Preface; 1 Introduction; 1.1. Some Basic Concepts of Stochastic Processes and Examples; 1.2. Markovian and Non-Markovian Processes, Markov Chains and Examples; 1.3. Diffusion Processes and Examples; 1.4. State Space Models and Hidden Markov Models; 1.5. The Scope of the Book; 1.6. Complements and Exercises; References; 2 Discrete Time Markov Chain Models in Genetics and Biomedical Systems; 2.1. Examples fromGenetics and AIDS; 2.2. The Transition Probabilities and Computation; 2.3. The Structure and Decomposition of Markov Chains

2.4. Classification of States and the Dynamic Behavior of Markov Chains2.5. The Absorption Probabilities of Transient States; 2.5.1. The case when CT is finite; 2.5.2. The case when CT is infinite; 2.6. The Moments of First Absorption Times; 2.6.1. The case when CT is finite; 2.7. Some Illustrative Examples; 2.8. Finite Markov Chains; 2.8.1. The canonical form of transition matrix; 2.8.2. Absorption probabilities of transient states in finite Markov chains; 2.9. Stochastic Difference Equation for Markov Chains With Discrete Time; 2.9.1. Stochastic difference equations for finite Markov chains

2.9.2. Markov chains in the HIV epidemic in homosexual or IV drug user populations2.10.Complements and Exercises; 2.11. Appendix; 2.11.1. The Hardy-Weinberg law in population genetics; 2.11.1.1. The Hardy-Weinberg law for a single locus in diploid populations; 2.11.1.2. The Hardy-Weinberg law for linked loci in diploid populations; 2.11.2. The inbreeding mating systems; 2.11.3. Some mathematical methods for computing An, the nth power of a square matrix A; References; 3 Stationary Distributions and MCMC in Discrete Time Markov Chains; 3.1. Introduction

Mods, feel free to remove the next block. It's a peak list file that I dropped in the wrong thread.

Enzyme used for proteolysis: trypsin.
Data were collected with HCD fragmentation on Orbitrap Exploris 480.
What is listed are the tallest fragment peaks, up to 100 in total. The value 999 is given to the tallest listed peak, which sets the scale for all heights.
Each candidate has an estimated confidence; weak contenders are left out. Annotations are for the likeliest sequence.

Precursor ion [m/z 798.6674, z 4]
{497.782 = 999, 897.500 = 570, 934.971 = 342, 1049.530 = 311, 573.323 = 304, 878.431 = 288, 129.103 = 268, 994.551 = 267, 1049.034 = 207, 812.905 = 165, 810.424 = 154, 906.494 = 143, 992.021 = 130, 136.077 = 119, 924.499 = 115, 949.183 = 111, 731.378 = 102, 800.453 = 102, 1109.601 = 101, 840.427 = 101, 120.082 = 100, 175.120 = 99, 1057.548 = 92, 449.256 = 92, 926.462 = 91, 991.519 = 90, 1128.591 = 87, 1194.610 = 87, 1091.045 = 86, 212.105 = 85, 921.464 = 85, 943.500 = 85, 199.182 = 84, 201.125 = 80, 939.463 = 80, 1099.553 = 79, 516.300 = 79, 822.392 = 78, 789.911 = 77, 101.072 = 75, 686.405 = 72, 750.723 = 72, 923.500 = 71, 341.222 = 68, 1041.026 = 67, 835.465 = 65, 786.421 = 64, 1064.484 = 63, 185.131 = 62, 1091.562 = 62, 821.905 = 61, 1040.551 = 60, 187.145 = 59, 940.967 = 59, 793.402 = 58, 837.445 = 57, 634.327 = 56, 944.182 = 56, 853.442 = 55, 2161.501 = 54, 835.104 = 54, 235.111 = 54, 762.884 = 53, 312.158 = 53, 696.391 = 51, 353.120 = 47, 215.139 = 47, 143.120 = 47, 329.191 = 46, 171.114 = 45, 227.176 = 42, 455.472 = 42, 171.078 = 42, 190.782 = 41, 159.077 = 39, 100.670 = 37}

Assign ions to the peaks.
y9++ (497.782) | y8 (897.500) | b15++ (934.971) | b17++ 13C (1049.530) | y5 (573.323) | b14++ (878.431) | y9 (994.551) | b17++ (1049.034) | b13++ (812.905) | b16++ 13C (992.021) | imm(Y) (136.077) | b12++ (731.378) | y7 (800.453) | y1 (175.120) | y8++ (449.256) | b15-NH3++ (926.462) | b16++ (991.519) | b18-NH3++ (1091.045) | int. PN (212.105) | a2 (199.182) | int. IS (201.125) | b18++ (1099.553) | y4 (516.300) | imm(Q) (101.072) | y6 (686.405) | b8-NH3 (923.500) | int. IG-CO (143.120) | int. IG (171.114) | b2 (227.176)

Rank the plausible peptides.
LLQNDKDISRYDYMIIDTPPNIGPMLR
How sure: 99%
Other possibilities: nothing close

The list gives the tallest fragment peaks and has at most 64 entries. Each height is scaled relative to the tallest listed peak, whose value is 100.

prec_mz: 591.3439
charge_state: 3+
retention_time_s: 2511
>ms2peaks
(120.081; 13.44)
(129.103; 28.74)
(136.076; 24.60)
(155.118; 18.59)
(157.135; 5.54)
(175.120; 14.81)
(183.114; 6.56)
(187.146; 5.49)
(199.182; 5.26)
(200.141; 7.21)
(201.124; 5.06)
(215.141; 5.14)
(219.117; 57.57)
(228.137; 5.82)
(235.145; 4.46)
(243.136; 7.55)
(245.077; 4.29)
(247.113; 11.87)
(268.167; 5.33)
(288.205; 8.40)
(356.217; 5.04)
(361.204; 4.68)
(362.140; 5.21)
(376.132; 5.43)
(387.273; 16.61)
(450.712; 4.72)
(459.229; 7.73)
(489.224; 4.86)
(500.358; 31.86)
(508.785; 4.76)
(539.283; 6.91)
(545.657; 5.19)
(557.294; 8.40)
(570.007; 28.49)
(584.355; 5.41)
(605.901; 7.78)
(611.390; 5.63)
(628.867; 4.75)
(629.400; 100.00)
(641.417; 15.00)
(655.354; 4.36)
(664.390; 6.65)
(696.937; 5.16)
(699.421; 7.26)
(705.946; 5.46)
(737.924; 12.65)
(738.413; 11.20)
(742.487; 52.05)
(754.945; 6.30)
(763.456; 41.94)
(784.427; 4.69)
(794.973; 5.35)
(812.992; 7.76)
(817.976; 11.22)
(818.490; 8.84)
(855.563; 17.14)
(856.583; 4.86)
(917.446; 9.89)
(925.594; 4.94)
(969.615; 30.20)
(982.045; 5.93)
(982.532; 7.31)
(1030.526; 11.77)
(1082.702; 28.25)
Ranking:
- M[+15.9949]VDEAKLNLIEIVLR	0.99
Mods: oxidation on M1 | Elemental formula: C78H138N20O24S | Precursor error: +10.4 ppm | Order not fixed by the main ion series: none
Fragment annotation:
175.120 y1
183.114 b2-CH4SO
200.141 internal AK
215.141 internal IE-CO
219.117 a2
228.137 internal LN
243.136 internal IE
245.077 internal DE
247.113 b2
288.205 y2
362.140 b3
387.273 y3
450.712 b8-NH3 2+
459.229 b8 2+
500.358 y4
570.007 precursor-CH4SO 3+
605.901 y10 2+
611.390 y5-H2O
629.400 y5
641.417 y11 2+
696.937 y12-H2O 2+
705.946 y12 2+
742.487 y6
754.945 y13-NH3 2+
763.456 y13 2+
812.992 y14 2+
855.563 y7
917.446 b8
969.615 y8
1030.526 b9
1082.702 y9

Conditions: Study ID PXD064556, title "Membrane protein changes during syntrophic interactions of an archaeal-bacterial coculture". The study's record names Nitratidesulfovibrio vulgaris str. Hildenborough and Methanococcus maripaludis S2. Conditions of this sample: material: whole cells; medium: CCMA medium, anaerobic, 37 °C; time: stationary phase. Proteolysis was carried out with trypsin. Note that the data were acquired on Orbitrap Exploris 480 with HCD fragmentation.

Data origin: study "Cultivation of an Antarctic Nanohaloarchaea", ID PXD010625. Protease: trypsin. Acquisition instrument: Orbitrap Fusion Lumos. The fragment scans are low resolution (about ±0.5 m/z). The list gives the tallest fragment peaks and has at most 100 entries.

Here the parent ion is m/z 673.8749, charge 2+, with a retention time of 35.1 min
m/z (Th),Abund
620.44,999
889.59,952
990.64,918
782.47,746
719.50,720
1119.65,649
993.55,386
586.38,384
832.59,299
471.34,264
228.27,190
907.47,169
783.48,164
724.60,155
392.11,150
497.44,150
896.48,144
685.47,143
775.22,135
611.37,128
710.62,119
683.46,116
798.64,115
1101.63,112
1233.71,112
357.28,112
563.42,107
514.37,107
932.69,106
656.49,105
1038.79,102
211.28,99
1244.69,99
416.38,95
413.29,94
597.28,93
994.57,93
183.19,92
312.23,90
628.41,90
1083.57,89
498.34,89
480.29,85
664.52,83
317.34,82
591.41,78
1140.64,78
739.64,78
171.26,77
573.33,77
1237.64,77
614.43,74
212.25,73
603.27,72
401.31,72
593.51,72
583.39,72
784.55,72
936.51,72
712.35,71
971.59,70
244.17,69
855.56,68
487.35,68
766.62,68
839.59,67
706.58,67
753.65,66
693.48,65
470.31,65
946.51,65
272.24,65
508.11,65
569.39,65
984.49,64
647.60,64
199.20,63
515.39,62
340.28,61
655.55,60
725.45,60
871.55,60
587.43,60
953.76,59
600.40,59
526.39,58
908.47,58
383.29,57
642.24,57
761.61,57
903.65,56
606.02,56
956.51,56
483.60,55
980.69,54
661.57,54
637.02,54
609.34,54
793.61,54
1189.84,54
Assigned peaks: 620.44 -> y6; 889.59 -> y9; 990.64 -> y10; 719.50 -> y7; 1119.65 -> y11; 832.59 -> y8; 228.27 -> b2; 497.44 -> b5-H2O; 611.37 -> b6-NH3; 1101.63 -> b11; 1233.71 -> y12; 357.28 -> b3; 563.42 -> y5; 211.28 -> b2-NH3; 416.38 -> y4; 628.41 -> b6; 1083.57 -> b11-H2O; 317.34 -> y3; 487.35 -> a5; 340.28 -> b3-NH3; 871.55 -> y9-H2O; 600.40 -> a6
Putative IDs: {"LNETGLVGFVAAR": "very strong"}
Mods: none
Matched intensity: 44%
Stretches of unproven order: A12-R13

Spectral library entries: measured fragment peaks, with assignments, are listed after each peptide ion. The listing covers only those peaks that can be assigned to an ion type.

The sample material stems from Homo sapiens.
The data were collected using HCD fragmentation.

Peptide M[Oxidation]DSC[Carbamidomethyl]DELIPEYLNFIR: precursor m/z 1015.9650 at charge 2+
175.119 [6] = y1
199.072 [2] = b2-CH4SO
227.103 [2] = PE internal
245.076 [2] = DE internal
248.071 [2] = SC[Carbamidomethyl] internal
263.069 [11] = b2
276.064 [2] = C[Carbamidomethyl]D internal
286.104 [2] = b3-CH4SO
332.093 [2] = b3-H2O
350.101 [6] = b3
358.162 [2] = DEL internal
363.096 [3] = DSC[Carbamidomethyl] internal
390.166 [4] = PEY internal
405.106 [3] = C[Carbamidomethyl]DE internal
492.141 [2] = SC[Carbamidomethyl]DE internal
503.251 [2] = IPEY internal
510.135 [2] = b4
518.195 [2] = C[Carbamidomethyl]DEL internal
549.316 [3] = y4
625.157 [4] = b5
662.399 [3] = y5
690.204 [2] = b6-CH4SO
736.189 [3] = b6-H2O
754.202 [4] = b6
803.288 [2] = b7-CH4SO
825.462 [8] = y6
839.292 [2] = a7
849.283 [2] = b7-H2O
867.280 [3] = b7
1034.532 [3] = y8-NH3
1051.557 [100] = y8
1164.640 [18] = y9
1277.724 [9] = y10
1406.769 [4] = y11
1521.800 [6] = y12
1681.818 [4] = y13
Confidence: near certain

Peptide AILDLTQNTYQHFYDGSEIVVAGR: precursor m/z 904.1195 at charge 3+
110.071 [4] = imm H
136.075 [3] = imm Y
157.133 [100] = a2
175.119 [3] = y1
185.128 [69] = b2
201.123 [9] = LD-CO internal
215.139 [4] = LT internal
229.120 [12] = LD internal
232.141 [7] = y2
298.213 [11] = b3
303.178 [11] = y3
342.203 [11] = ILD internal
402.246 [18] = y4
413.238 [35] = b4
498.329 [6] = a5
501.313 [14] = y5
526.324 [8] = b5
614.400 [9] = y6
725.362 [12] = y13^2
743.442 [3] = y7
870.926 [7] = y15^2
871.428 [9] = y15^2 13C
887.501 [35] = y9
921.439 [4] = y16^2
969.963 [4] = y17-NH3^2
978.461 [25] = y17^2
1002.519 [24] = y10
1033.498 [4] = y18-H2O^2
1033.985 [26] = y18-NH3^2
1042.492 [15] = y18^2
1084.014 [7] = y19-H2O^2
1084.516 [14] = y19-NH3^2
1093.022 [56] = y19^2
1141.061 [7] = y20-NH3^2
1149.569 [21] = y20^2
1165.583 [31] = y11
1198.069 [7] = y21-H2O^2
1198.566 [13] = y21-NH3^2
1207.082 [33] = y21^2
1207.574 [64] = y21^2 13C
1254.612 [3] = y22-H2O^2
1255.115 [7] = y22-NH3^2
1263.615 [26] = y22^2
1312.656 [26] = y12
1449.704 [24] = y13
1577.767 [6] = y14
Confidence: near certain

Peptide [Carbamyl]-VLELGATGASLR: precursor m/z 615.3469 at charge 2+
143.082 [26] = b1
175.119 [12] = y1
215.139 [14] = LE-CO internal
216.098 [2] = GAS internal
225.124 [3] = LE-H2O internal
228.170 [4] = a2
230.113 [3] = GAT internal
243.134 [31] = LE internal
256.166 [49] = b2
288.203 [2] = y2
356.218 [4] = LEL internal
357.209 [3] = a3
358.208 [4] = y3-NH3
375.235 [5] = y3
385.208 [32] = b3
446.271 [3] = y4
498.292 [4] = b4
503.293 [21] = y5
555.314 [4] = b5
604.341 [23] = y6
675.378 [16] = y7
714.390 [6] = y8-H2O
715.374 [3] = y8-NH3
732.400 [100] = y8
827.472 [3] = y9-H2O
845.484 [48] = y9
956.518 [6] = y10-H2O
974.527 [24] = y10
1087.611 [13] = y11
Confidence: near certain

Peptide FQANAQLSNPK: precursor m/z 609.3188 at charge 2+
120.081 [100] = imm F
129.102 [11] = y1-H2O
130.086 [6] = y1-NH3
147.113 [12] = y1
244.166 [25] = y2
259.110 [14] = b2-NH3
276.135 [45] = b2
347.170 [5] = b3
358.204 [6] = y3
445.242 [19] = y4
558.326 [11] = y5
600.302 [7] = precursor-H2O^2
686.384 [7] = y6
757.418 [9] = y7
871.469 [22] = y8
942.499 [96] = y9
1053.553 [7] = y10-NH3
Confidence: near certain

3.2. The Ergodic States and Some Limiting Theorems3.3. Stationary Distributions and Some Examples; 3.4. Applications of Stationary Distributions and Some MCMC Methods; 3.4.1. The Gibbs sampling method; 3.4.2. The weighted bootstrap method for generating random samples; 3.4.3. The Metropolis-Hastings algorithm; 3.5. Some Illustrative Examples; 3.6. Estimation of Linkage Fraction by Gibbs Sampling Method; 3.7. Complements and Exercises; 3.8. Appendix: A Lemma for Finite Markov Chains; References; 4 Continuous-Time Markov Chain Models in Genetics, Cancers and AIDS; 4.1. Introduction

4.2. The Infinitesimal Generators and an Embedded Markov Chain4.3. The Transition Probabilities and Kolmogorov Equations; 4.4. Kolmogorov Equations for Finite Markov Chains with Continuous Time; 4.5. Complements and Exercises; References; 5 Absorption Probabilities and Stationary Distributions in Continuous-Time Markov Chain Models; 5.1. Absorption Probabilities and Moments of First Absorption Times of Transient States; 5.1.1. The case when CT is finite; 5.2. The Stationary Distributions and Examples; 5.3. Finite Markov Chains and the HIV Incubation Distribution